Positive acceleration adaptive training (PAAT) is a training method utilized by fighter pilots. Improving the load resistance protective capability of high-performance fighter pilots is a primary focus of aviation medicine research (10). In the field of aerospace medicine, the alleviation of PAAT damage to pilot systemic organs has been a topic of extensive research (11). Previous studies have demonstrated that pre-adaptive training mitigates damage to gastric mucosa of PAAT exposed rats (10,11). However, the precise mechanism of action is yet to be elucidated. Therefore, the aim of the present study was to determine the effects of positive acceleration adaptive training (PAAT) on GI-RI in a rat model.

Materials and methods

Models of ischemia/reperfusion (I/R)-induced gastric injury

A total of 24 Male Sprague-Dawley rats (200–230 g, 8–10 weeks) were supplied by the Experimental Animal Center at Peking University (Beijing, China). Rats were housed in 22–24°C at a relative humidity of 60±10% under 12-h light/dark cycles. Rats were sustained on standard rat chow and tap water ad libitum. All experimental procedures were performed under the Care of Laboratory Animals and approved by the Animal Care and Use Committee of People's Liberation Army (Beijing, China) (12). The rats were randomly divided into three groups (n=8/group): Sham operation, GI-RI model (gastric model) and PAAT (gastric I/R injury) groups. In the PAAT group, the rats were trained using PAAT for 7 days. Firstly, the rat was fixed with a set-up box at a centrifuge with a radius of 1 m and the head of the rat was orientated towards the axis of the centrifuge at 5 × g/day for 7 days (13). Subsequently, gastric I/R injury was performed. The rats were injected with 400 mg/kg chloral hydrate (intraperitoneal; Sigma-Aldrich; Merck KGaA, Darmstadt, Germany) and the abdominal cavity was opened. Celiac arterial trunk tissues were cautiously isolated and clamped with a small vascular clamp for 1 h. This procedure was also performed in the GI-RI model group, without prior PAAT. In the sham operation group, the rats were injected with 400 mg/kg chloral hydrate and the abdominal cavity was only opened.

Histopathological measurements

The rats were sacrificed and the stomach was removed, washed with PBS three times and fixed with 4% paraformaldehyde for 24 h at room temperature. Tissue samples were embedded in paraffin, sliced to 5-mm thickness and stained with hematoxylin and eosin for 5 min at room temperature. All samples were imaged using a laser scanning confocal microscope (magnification, ×20; TCS SP5; Leica Microsystems GmbH, Wetzlar, Germany).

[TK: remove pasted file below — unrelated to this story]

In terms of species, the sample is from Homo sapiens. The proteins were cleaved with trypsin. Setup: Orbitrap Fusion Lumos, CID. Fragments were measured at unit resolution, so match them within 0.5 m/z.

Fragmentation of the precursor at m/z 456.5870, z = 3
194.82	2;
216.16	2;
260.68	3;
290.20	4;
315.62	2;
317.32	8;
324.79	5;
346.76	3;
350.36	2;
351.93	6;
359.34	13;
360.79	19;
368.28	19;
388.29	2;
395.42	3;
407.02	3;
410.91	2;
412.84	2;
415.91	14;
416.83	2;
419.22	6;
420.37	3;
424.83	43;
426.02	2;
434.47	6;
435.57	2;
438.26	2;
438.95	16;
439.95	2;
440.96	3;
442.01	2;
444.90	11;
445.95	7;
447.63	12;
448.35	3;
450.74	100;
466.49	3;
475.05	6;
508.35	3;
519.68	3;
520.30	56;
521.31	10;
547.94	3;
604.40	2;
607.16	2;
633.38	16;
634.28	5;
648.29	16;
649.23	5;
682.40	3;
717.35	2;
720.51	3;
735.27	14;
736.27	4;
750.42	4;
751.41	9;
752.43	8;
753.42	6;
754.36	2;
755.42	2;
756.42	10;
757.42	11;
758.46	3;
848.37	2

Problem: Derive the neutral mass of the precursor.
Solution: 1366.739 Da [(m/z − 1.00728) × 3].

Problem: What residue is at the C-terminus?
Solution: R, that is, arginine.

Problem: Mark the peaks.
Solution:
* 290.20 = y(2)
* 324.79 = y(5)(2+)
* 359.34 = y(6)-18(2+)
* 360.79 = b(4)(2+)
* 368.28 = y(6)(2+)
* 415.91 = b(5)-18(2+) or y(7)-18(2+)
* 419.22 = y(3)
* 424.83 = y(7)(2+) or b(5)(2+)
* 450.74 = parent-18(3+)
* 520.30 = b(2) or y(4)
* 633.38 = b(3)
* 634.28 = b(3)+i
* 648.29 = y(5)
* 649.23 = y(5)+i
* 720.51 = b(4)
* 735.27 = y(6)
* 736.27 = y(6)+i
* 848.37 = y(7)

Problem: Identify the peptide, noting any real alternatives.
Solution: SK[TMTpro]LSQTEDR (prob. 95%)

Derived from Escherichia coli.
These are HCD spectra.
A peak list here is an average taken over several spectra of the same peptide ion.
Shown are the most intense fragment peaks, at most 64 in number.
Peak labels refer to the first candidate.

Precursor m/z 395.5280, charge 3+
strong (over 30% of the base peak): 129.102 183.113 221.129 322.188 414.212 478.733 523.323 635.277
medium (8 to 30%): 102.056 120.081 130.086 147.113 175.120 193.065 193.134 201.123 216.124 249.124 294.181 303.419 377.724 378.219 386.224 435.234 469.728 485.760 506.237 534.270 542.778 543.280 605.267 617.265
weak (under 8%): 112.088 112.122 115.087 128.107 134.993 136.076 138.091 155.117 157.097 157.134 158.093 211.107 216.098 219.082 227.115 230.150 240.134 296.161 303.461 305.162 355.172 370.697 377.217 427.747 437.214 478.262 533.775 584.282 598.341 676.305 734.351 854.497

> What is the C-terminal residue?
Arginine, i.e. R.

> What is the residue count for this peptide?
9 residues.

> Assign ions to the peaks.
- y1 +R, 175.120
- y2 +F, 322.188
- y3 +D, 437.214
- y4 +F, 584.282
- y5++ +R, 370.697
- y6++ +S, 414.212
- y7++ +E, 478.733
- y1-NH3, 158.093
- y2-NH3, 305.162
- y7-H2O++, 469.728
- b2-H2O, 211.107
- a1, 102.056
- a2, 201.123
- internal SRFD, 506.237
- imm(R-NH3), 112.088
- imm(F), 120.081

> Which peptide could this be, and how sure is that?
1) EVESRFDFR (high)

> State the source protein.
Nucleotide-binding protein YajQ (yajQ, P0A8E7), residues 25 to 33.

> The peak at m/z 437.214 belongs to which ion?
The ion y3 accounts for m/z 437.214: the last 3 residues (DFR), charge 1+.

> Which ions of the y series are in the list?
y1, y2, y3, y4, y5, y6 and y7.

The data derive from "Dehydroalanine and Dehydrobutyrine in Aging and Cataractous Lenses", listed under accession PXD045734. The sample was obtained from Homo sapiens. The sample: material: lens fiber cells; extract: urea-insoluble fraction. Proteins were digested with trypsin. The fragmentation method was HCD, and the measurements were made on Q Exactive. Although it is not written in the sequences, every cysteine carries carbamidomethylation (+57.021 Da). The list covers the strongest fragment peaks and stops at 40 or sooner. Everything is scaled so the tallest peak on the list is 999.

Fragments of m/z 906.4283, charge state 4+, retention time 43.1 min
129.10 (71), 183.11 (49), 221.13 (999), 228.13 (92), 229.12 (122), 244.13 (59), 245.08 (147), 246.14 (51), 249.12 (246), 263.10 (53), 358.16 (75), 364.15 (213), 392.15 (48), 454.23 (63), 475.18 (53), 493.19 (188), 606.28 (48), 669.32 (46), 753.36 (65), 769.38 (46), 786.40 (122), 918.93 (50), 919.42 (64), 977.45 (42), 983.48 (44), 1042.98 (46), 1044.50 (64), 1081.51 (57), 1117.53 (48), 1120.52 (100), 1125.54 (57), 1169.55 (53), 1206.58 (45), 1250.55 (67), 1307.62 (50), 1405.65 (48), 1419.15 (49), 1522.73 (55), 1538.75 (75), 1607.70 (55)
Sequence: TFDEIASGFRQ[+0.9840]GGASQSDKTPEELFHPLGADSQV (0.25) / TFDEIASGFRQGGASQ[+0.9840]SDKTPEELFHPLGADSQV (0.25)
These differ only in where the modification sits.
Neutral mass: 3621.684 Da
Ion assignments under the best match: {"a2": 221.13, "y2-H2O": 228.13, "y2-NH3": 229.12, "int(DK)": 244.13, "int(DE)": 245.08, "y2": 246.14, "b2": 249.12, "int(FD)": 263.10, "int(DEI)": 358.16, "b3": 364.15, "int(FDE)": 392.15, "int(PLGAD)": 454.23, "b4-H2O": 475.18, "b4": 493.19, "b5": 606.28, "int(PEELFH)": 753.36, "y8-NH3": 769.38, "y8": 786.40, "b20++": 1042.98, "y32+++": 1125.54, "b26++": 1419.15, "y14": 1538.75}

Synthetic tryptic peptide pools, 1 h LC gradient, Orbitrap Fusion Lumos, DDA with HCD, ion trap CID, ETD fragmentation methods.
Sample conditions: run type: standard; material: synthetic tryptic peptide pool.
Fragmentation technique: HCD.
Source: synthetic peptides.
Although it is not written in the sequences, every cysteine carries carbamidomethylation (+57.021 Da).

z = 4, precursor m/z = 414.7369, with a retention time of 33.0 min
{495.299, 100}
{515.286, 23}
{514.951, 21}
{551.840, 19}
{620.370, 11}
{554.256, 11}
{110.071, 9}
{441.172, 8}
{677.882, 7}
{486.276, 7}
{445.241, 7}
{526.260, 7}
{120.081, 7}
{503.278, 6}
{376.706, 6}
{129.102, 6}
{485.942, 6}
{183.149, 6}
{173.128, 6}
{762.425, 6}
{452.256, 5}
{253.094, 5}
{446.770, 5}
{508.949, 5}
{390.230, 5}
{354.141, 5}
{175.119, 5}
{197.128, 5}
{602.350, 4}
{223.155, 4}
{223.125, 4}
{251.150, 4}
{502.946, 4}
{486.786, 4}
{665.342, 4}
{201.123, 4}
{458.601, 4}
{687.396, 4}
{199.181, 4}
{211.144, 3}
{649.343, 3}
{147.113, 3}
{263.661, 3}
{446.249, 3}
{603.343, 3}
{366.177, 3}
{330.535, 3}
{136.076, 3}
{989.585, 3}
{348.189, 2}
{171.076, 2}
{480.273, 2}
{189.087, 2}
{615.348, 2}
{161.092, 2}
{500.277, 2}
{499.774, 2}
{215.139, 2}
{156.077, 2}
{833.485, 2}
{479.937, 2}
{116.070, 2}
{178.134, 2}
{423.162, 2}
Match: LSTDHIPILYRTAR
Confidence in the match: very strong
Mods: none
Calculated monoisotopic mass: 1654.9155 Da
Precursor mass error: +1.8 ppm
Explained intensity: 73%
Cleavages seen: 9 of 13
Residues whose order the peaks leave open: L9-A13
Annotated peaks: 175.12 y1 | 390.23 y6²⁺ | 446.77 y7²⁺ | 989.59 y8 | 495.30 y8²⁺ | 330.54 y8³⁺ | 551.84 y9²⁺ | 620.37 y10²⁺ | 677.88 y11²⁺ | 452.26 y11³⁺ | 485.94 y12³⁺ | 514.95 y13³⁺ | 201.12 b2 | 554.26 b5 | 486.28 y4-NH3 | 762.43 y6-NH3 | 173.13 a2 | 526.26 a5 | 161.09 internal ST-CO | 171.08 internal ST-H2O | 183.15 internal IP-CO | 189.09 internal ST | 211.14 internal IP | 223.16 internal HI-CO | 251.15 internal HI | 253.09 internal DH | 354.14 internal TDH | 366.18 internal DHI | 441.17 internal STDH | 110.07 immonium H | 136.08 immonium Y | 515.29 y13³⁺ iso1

Measurement of inflammation and caspase-3 levels using ELISA kits

Blood was collected and centrifuged at 3,000 × g for 10 min at 4°C. Serum was collected and used to determine the levels of interleukin (IL)-1β (cat. no. H002), IL-6 (cat. no. H007), tumor necrosis factor-α (TNF-α; cat. no. H052) and nuclear factor-κB (NF-κB, H202) using ELISA kits (Nanjing Jiancheng Biology Engineering Institute, Nanjing, China). Total protein was extracted from gastric tissues using radioimmunoprecipitation assay (RIPA; Beyotime Institute of Biotechnology, Haimen, China) buffer and quantified using a bicinchoninic acid (BCA) assay. A total of 10 µg protein was used to measure the caspase-3 levels using an ELISA kit.

Western blot assay

Total protein was extracted from gastric tissues using lysis buffer (RIPA) and quantified using a BCA assay. Proteins (50 µg) were separated by 8–12% SDS-PAGE, transferred onto polyvinylidene difluoride membranes (EMD Millipore, Billerica, MA, USA), and blocked with 5% dried skimmed-milk in Tris-buffered saline and 0.1% Tween 20 (Sangon Biotech Co., Ltd., Shanghai, China) for 1 h at 37°C. Subsequently, membranes were incubated overnight at 4°C with TNF-α (1:500; sc-8301), tumor necrosis factor receptor 1 (TNFR1; 1:500; sc-7895), tumor necrosis factor-related apoptosis inducing ligand (TRAIL; 1:500; sc-7877), death receptor (DR)4 (1:500; sc-7863), DR5 (1:500; sc-166624), COX-2 (1:500; sc-7951), COX-1 (1:500; sc-7950), PGE2 (1:500; sc-20676) and GAPDH (1:500; sc-25778), all purchased from Santa Cruz Biotechnology, Inc. (Dallas, TX, USA). Following this, the membranes were individually incubated for 2 h at room temperature with Horseradish peroxidase conjugated goat anti-rabbit Immunoglobulin G (1:5,000, cat. no. sc-2004; Santa Cruz Biotechnology, Inc.). Protein bands were visualized using an enhanced chemiluminescence system (Beyotime Institute of Biotechnology) and imaged using Quantity One software version 4.62 (Bio-Rad Laboratories, Inc., Hercules, CA, USA).

Statistical analysis

All data were expressed as the mean ± standard deviation using SPSS 21.0 (IBM Corp., Armonk, NY, USA). Statistical analysis of the quantitative data for multiple group comparisons was performed using one-way analysis of variance followed by Duncan's test. P<0.05 was considered to indicate a statistically significant difference.